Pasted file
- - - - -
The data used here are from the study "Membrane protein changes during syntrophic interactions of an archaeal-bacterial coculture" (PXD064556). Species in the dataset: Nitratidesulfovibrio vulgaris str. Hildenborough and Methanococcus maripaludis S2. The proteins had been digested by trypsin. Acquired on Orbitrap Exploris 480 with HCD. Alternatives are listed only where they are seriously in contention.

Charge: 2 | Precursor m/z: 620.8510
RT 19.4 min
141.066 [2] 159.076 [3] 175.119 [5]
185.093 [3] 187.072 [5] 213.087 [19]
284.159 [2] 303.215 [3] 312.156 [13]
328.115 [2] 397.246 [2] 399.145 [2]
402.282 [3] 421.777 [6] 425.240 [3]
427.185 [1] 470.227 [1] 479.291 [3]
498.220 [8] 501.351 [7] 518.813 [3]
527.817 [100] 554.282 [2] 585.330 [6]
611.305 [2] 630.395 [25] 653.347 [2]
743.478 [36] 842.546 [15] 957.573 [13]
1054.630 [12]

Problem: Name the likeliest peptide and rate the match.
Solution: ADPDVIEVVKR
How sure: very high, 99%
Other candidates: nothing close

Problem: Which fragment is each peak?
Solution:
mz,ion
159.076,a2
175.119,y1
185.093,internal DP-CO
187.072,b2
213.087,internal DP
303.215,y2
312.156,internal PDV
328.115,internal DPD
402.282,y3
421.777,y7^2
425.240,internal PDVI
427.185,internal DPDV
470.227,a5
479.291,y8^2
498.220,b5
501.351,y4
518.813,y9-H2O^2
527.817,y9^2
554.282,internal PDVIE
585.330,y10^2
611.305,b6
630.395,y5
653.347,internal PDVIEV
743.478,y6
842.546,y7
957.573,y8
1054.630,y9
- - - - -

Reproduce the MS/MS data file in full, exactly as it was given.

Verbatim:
The data used here are from the study "Membrane protein changes during syntrophic interactions of an archaeal-bacterial coculture" (PXD064556). Species in the dataset: Nitratidesulfovibrio vulgaris str. Hildenborough and Methanococcus maripaludis S2. The proteins had been digested by trypsin. Acquired on Orbitrap Exploris 480 with HCD. Alternatives are listed only where they are seriously in contention.

Charge: 2 | Precursor m/z: 620.8510
RT 19.4 min
141.066 [2] 159.076 [3] 175.119 [5]
185.093 [3] 187.072 [5] 213.087 [19]
284.159 [2] 303.215 [3] 312.156 [13]
328.115 [2] 397.246 [2] 399.145 [2]
402.282 [3] 421.777 [6] 425.240 [3]
427.185 [1] 470.227 [1] 479.291 [3]
498.220 [8] 501.351 [7] 518.813 [3]
527.817 [100] 554.282 [2] 585.330 [6]
611.305 [2] 630.395 [25] 653.347 [2]
743.478 [36] 842.546 [15] 957.573 [13]
1054.630 [12]

Problem: Name the likeliest peptide and rate the match.
Solution: ADPDVIEVVKR
How sure: very high, 99%
Other candidates: nothing close

Problem: Which fragment is each peak?
Solution:
mz,ion
159.076,a2
175.119,y1
185.093,internal DP-CO
187.072,b2
213.087,internal DP
303.215,y2
312.156,internal PDV
328.115,internal DPD
402.282,y3
421.777,y7^2
425.240,internal PDVI
427.185,internal DPDV
470.227,a5
479.291,y8^2
498.220,b5
501.351,y4
518.813,y9-H2O^2
527.817,y9^2
554.282,internal PDVIE
585.330,y10^2
611.305,b6
630.395,y5
653.347,internal PDVIEV
743.478,y6
842.546,y7
957.573,y8
1054.630,y9